In The Moment

One of the best ways to stay in focus is to be in the moment.  By paying attention to what’s happening now, we can diminish the cacophony of thoughts running through our minds.   We can reduce stress and fatigue.  People make a big deal out of multitasking, but all that usually results in is many things being done poorly rather than one thing completed well with full attention.

Take driving, for example.  That is one place where our full attention should be focused.  We have seen what happens when people are distracted while driving, and the stakes, as we know, can be pretty high.  But we are so used to  the constant chatter in our minds, thoughts about the past, the future, what we have to do today, that we aren’t even aware of how distracted we really are.

When our minds are full of chatter, communication with others can break down because we can’t hear then over our own incessant noise.  No wonder the statistics for failed marriages is so high.  We have lost the ability to tune in to each other.

We can practice being in the moment, however.  Take time to really look at what is around you, who you are with and what they are saying. Rather than walk along the beach with your cell phone plastered to your ear, stop and gaze at that beautiful sun setting over the curling white froth of the breaking waves.  While at your son’s ballgame, turn off the I-pad and call out encouraging words to him.  Rest assured, children know the difference between being there and being there with them.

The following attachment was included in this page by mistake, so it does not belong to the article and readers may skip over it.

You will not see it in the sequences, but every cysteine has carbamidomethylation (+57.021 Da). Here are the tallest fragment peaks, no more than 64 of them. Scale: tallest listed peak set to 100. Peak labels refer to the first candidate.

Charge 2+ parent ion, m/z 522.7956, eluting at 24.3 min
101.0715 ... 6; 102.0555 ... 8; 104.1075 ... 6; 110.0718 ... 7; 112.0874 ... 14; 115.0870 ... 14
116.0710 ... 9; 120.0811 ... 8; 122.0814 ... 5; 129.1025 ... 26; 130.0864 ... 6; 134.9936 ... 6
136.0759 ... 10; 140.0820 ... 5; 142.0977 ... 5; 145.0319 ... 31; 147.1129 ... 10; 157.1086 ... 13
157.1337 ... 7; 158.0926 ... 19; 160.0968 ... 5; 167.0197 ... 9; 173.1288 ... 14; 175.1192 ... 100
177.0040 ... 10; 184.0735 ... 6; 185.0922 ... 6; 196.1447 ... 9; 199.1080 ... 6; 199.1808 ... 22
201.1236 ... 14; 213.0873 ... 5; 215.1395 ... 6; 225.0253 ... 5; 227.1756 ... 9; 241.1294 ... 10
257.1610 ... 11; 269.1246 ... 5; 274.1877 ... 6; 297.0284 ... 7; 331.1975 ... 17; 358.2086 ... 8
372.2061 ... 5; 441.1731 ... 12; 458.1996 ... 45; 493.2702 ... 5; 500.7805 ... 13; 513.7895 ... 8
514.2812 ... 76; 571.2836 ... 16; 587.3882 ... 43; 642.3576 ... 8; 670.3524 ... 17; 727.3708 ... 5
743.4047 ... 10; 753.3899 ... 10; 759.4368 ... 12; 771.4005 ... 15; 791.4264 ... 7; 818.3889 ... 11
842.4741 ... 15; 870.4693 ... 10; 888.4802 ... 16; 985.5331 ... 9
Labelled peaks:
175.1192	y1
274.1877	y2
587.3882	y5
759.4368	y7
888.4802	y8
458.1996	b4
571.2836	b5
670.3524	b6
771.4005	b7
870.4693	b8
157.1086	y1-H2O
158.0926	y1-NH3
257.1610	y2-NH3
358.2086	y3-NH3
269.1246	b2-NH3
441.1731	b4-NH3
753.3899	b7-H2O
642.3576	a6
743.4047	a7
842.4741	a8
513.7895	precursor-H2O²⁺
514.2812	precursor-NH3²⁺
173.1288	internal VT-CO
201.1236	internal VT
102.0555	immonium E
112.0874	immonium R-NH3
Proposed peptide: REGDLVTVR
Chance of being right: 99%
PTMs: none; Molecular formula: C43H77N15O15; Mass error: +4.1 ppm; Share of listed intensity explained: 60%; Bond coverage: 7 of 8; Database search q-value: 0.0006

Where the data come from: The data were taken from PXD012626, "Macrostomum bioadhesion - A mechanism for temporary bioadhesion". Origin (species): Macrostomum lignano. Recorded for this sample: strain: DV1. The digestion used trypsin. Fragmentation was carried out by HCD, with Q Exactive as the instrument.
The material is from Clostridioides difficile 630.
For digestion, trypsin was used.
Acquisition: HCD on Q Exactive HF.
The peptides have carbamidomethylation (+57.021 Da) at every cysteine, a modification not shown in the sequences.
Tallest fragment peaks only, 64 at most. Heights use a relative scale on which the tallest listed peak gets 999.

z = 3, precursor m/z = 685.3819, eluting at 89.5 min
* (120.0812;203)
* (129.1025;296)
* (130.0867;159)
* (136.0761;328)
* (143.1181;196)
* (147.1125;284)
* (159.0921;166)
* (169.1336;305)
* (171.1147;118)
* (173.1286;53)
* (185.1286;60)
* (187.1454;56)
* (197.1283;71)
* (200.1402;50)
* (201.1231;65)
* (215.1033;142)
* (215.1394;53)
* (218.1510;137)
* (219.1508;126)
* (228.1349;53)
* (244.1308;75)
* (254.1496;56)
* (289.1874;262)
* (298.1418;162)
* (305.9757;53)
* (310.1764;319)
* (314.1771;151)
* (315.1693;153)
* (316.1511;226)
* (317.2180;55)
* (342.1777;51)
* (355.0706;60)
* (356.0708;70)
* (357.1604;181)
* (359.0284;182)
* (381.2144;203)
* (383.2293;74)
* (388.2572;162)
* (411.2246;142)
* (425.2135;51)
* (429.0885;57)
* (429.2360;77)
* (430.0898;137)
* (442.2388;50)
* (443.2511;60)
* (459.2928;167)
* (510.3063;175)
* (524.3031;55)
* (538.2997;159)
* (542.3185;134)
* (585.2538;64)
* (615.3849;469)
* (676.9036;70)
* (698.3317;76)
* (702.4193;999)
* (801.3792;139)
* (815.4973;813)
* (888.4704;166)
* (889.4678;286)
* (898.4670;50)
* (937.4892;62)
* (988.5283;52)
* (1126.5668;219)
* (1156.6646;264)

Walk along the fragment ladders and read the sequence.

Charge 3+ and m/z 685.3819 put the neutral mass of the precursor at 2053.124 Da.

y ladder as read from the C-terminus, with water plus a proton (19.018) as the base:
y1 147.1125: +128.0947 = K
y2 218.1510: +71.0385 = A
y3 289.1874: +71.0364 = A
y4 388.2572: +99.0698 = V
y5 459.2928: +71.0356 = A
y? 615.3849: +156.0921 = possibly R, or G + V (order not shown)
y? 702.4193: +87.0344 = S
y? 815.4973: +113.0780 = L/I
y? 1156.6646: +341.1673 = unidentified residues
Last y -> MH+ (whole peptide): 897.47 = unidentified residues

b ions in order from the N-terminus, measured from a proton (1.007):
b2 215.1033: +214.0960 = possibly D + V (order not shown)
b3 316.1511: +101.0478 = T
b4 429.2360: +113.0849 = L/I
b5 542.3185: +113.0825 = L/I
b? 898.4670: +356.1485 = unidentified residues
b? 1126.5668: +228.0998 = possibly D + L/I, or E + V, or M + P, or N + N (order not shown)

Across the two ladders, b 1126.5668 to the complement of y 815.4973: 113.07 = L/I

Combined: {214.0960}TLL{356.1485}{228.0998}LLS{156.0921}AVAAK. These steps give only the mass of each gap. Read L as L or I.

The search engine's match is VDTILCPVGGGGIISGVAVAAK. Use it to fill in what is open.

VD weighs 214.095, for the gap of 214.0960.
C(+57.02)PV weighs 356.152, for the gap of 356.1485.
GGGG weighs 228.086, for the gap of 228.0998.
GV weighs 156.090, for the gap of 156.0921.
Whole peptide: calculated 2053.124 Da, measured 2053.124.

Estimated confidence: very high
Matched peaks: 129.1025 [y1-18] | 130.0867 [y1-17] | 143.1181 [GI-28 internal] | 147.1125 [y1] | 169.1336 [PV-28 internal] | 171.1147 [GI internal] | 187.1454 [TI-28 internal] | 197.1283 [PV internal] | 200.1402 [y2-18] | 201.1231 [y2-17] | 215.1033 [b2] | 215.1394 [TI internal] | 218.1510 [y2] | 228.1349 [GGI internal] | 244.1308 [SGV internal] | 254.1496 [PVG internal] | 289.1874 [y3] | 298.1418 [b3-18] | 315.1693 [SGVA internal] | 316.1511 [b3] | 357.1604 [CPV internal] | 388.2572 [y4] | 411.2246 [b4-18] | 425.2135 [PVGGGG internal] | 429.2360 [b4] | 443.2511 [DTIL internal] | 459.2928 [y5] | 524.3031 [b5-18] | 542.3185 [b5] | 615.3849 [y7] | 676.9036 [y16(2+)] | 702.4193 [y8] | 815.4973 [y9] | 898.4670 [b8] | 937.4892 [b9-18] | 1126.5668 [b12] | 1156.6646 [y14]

As a former preschool director, I have seen this scenario play out far too often. Near the end of the school year we would have father/child day.  A special time for father and child to be together.  But so many times I would see a  child, ambling alone on a nature walk, her dad trailing behind the group, talking intently to someone, somewhere else.  The message sent and received: The someone, somewhere else matters more to me than you.

The handy devices of our digital age are wonderful tools, but  sometimes they can interfere with their own purpose. Take for example an experience I had last Christmas while visiting our family., As we were waiting for a table at a busy restaurant,  I looked around at the crowd, adults and children alike, families out to dinner, couples on a date, and more than half of them with an electronic device in their hands, minds far away from where they were and who they were with..  Most of the devices were phones, most likely Christmas gifts, but a device designed for communication was clearly interfering with their interaction..

So, try to still your thoughts once in a while, to be aware of your surroundings, to use your senses to the fullest, and yes, to stop and  smell the roses.   See nature through the eyes of your child on a walk in early spring .  By being in the moment,  you’ll keep the precious moments from slipping away. .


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